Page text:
Valentin Kataev : biography
Valentin Petrovich Kataev ( ; also spelled Katayev or Kataiev; 16 January (28 January) 1897 – 12 April 1986) was a Russian and Soviet novelist and playwright who managed to create penetrating works discussing post-revolutionary social conditions without running afoul of the demands of official Soviet style. Kataev is credited with suggesting the idea for the Twelve Chairs to his brother Yevgeni Petrov and Ilya Ilf. In return, Kataev insisted that the novel be dedicated to him, in all editions and translations.As related in Kataev's volume of memoirs My Emerald Crown. Kataev's relentless imagination, sensitivity, and originality made him one of the most distinguished Soviet writers.
- The Embezzlers (novel), Dial Press, 1929.
- Squaring the Circle (play), S. French, 1936.
- Peace is Where the Tempests Blow (novel), Farrar & Rinehart, 1937.
- The Blue Handkerchief (play), University of California Press, 1944.
- The Small Farm in the Steppe (novel), Lawrence & Wishart, 1958.
- A White Sail Gleams (novel), Foreign Languages Publishing House, Moscow, 1954.
- Our Father Who Art in Heaven (story), from Great Soviet Short Stories, Dell, 1962.
- The Beautiful Trousers, The Suicide, A Goat in the Orchard and The Struggle Unto Death (stories), from The Fatal Eggs and Other Soviet Satire, Macmillan, NY, 1965.
- The Grass of Oblivion (memoirs), McGraw-Hill, 1970.
- Mosaic of Life (memoirs), The Book Service Ltd, 1976.
- The Sleeper (story), from The New Soviet Fiction, Abbeville Press, 1989.
- Time, Forward! (novel), Northwestern University Press, 1995.
- Benedetti, Jean. 1999. Stanislavski: His Life and Art. Revised edition. Original edition published in 1988. London: Methuen. ISBN 0-413-52520-1.
- Brown, Edward J. 1982. Russian Literature Since the Revolution. Revised edition. 101-2, 341-2.
- Kiziria, Dodona. 1985. "Four Demons of Valentin Kataev." Slavic Review 44.4 (Winter): 647-662.
- Merriam-Webster's Encyclopedia of Literature (1995), p. 623
- Seymour-Smith, Martin. 1973. Funk & Wagnalls Guide to Modern World Literature. 951.
Life and works
Kataev was born in Odessa (then Russian Empire, now Ukraine) into the family of a teacher and began writing while he was still in gimnaziya (high school). He did not finish the gimnaziya but volunteered for the army in 1915, serving in the artillery. After the October Revolution he was mobilized into the Red Army, where he fought against General Denikin and served in the Russian Telegraph Agency. In 1920, he became a journalist in Odessa; two years later he moved to Moscow, where he worked on the staff of The Whistle (Gudok), where he wrote humorous pieces under various pseudonyms.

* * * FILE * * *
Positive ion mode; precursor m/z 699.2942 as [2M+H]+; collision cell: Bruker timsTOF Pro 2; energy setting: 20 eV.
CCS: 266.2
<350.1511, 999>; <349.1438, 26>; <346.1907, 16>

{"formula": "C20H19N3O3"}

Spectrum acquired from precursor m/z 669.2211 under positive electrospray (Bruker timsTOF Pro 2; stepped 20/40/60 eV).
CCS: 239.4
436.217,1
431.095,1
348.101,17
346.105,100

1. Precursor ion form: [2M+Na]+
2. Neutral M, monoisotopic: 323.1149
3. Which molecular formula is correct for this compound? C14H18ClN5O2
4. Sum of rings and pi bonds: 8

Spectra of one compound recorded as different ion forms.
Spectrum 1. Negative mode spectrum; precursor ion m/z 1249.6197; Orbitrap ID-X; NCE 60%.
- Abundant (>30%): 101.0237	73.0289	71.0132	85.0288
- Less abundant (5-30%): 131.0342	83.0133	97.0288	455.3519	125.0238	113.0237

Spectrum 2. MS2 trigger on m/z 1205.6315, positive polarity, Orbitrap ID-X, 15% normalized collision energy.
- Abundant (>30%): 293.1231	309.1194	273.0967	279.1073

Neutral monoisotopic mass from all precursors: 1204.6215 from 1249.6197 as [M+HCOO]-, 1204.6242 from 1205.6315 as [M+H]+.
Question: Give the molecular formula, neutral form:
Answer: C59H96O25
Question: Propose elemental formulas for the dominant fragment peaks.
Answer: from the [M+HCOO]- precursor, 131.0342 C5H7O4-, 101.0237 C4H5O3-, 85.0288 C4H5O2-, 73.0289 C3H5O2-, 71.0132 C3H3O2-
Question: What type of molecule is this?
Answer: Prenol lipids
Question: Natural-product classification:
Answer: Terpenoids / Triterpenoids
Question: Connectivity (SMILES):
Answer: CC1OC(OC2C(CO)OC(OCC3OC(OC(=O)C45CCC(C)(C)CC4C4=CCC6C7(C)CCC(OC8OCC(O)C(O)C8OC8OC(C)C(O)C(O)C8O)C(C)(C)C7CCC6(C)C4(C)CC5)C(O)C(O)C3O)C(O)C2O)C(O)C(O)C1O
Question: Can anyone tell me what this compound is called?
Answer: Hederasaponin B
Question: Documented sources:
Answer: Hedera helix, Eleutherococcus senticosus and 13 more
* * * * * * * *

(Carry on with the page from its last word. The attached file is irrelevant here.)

His first novel, The Embezzlers (Rastratchiki, 1926), was printed in the journal "Krasnaya Nov". A satire of the new Soviet bureaucracy in the tradition of Gogol, the protagonists are two bureaucrats "who more or less by instinct or by accident conspire to defraud the Soviet state".Brown (1982, 101). The novel was well received, and the seminal modernist theatre practitioner Constantin Stanislavski asked Kataev to adapt it for the stage. It was produced at the world-famous Moscow Art Theatre, opening on 20 April 1928.Benedetti (1999, 388). A cinematic adaptation was filmed in 1931.
His comedy Quadrature of the circle (Kvadratura kruga, 1928) satirizes the effect of the housing shortage on two married couples who share a room.
His novel Time, Forward! (Vremya, vperyod!, 1932) describes workers' attempts to build the huge steel plant at Magnitogorsk in record time. Its title was taken from a poem by Vladimir Mayakovsky. its theme is the speeding up of time in the Soviet Union where the historical development of a century must be completed in ten years".Brown (1982, 102). The heroes are described as "being unable to trust such a valuable thing as time, to clocks, mere mechanical devices." Kataev adapted it as a screenplay, which filmed in 1965.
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